Research Article: Community burden of undiagnosed HIV infection among adolescents in Zimbabwe following primary healthcare-based provider-initiated HIV testing and counselling: A cross-sectional survey

Date Published: July 25, 2017

Publisher: Public Library of Science

Author(s): Victoria Simms, Ethel Dauya, Subathira Dakshina, Tsitsi Bandason, Grace McHugh, Shungu Munyati, Prosper Chonzi, Katharina Kranzer, Getrude Ncube, Collen Masimirembwa, Roslyn Thelingwani, Tsitsi Apollo, Richard Hayes, Helen A. Weiss, Rashida A. Ferrand, Alexander C. Tsai

Abstract: BackgroundChildren living with HIV who are not diagnosed in infancy often remain undiagnosed until they present with advanced disease. Provider-initiated testing and counselling (PITC) in health facilities is recommended for high-HIV-prevalence settings, but it is unclear whether this approach is sufficient to achieve universal coverage of HIV testing. We aimed to investigate the change in community burden of undiagnosed HIV infection among older children and adolescents following implementation of PITC in Harare, Zimbabwe.Methods and findingsOver the course of 2 years (January 2013–January 2015), 7 primary health clinics (PHCs) in southwestern Harare implemented optimised, opt-out PITC for all attendees aged 6–15 years. In February 2015–December 2015, we conducted a representative cross-sectional survey of 8–17-year-olds living in the 7 communities served by the study PHCs, who would have had 2 years of exposure to PITC. Knowledge of HIV status was ascertained through a caregiver questionnaire, and anonymised HIV testing was carried out using oral mucosal transudate (OMT) tests. After 1 participant taking antiretroviral therapy was observed to have a false negative OMT result, from July 2015 urine samples were obtained from all participants providing OMTs and tested for antiretroviral drugs to confirm HIV status. Children who tested positive through PITC were identified from among survey participants using gender, birthdate, and location. Of 7,146 children in 4,251 eligible households, 5,486 (76.8%) children in 3,397 households agreed to participate in the survey, and 141 were HIV positive. HIV prevalence was 2.6% (95% CI 2.2%–3.1%), and over a third of participants with HIV were undiagnosed (37.7%; 95% CI 29.8%–46.2%). Similarly, among the subsample of 2,643 (48.2%) participants with a urine test result, 34.7% of those living with HIV were undiagnosed (95% CI 23.5%–47.9%). Based on extrapolation from the survey sample to the community, we estimated that PITC over 2 years identified between 18% and 42% of previously undiagnosed children in the community. The main limitation is that prevalence of undiagnosed HIV was defined using a combination of 3 measures (OMT, self-report, and urine test), none of which were perfect.ConclusionsFacility-based approaches are inadequate in achieving universal coverage of HIV testing among older children and adolescents. Alternative, community-based approaches are required to meet the Joint United Nations Programme on HIV/AIDS (UNAIDS) target of diagnosing 90% of those living with HIV by 2020 in this age group.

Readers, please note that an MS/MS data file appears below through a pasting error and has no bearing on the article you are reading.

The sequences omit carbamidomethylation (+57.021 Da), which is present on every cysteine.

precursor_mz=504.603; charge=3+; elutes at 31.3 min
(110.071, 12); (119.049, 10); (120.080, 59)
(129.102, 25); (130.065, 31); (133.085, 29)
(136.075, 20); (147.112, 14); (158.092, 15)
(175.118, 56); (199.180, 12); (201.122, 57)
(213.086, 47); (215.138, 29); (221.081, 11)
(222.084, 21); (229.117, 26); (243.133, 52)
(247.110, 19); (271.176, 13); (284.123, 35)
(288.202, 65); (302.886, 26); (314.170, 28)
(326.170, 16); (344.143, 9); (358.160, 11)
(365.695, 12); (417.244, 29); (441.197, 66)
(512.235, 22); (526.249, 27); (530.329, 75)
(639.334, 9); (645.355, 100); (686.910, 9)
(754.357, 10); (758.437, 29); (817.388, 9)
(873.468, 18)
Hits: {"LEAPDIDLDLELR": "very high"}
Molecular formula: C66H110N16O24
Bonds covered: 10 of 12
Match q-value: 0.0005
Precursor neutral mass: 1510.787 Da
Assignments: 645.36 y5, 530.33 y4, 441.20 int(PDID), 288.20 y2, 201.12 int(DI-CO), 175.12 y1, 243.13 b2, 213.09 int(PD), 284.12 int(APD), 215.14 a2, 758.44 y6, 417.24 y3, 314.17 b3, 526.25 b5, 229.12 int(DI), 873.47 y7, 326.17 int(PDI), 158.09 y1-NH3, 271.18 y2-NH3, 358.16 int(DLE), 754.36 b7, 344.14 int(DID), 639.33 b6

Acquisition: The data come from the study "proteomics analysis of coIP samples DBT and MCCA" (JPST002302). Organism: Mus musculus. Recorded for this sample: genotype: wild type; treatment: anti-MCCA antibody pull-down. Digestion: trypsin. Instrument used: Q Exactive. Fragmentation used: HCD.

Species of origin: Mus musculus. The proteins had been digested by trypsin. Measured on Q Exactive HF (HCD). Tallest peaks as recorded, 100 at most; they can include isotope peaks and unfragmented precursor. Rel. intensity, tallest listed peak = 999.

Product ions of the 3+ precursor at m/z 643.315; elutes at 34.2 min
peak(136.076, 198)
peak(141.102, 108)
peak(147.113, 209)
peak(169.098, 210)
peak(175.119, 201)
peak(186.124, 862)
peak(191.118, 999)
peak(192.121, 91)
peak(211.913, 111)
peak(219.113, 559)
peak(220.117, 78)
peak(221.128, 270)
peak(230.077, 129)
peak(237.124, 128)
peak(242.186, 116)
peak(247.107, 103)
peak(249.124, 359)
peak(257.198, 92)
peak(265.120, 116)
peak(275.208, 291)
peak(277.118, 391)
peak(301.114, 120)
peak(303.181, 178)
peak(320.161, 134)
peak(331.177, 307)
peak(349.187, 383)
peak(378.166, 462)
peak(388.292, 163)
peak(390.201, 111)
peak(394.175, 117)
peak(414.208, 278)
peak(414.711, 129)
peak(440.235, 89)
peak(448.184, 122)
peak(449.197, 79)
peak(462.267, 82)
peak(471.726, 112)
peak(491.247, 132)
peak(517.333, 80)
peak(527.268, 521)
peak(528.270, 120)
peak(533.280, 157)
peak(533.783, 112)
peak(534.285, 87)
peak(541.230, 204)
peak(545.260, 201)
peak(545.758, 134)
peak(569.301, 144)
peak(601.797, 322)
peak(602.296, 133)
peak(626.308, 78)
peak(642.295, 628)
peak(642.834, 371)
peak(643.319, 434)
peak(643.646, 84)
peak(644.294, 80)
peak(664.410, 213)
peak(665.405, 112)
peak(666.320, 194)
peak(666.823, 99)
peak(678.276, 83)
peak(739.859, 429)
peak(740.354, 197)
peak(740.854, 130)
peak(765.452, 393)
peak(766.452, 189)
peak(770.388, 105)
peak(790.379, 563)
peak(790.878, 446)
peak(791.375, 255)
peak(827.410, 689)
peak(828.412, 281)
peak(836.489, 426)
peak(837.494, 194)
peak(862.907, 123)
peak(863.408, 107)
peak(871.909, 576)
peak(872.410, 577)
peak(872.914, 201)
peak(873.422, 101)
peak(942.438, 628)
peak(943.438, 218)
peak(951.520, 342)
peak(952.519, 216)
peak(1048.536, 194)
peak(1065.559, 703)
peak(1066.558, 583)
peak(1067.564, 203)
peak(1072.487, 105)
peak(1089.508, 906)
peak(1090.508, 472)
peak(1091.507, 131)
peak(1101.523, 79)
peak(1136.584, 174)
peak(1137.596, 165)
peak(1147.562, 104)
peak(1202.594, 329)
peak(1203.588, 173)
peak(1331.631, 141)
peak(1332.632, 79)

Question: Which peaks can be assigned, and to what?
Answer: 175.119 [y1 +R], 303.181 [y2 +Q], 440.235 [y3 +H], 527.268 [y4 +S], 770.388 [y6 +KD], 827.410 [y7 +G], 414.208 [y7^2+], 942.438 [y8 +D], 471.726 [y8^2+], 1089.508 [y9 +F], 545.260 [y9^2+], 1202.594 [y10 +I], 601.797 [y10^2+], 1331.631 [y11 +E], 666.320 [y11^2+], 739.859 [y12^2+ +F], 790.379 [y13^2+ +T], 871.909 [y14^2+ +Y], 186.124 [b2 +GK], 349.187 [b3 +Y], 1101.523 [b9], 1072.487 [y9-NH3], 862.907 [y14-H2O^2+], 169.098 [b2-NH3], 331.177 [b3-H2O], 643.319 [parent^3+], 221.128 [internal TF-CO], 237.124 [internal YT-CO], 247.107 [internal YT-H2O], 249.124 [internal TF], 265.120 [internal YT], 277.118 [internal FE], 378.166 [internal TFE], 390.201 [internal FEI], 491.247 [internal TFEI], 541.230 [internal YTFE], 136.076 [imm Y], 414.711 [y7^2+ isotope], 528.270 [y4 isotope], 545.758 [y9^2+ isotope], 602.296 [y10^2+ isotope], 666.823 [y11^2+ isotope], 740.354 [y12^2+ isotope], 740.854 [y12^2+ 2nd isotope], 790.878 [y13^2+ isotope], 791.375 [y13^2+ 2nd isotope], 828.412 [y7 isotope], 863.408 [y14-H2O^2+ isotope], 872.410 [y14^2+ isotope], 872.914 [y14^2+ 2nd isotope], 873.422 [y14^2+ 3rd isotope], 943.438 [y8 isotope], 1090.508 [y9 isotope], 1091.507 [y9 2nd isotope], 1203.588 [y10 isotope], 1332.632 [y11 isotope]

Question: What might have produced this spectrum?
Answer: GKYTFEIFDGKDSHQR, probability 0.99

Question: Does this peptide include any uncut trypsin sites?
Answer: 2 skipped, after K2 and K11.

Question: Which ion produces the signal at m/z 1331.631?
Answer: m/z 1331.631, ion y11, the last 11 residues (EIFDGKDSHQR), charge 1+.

Partial Text: Worldwide, an estimated 1.8 million children under the age of 15 years are living with HIV, 90% of them in sub-Saharan Africa [1]. The incidence of HIV infection in infants has fallen substantially over the past decade because of the scale-up of interventions for prevention of mother-to-child HIV transmission (PMTCT), but coverage of PMTCT programmes remains suboptimal, with 150,000 infants infected worldwide in 2015 [2]. Importantly, an estimated 51% of children living with HIV were not receiving antiretroviral therapy (ART) in 2015, mainly because of low rates of HIV testing and, hence, underdiagnosis [1].

Ethical approval for the study was obtained from the Medical Research Council of Zimbabwe (MRCZ/A/1676) and the Ethics Committees of Harare City Health Services, the Biomedical Research and Training Institute (BRTI) (AP 108/2012), and the London School of Hygiene and Tropical Medicine (6305).

One CEA was replaced because it was an undeveloped plot of land, and 6 were replaced because the Zimbabwe Central Statistics Office could not provide maps. Of the 150 selected CEAs, 130 (86.7%) were surveyed (S1 Table). Eighteen CEAs in 1 area were not surveyed within the time limit of the survey, and 2 contained police private accommodation, which the study team was not given permission to survey. The 18 missing CEAs were not known to be different from those included in the survey. Urine samples were collected in 71 (54.6%) CEAs, and analyses of this subset were weighted using inverse probability weighting to represent the whole population within the 6 communities that collected urine samples. The median number of households per CEA was 23.5 (IQR 18–29). The survey team visited 8,300 households, of which 668 were vacant, 138 refused enumeration, and 7,494 (90.3%) were enumerated, with 4,251 containing at least 1 child aged 8–17 years. Refusing households were evenly distributed by community and over time. In terms of demographic characteristics, there was no difference between children whose caregivers refused consent, or who did not assent, to the trial and those who participated.

This study demonstrates a substantial burden of undiagnosed HIV infection among older children and especially among adolescents. More than a third of children aged 8–17 years living with HIV in the community remained undiagnosed after 2 years of PITC.

Source:

http://doi.org/10.1371/journal.pmed.1002360

 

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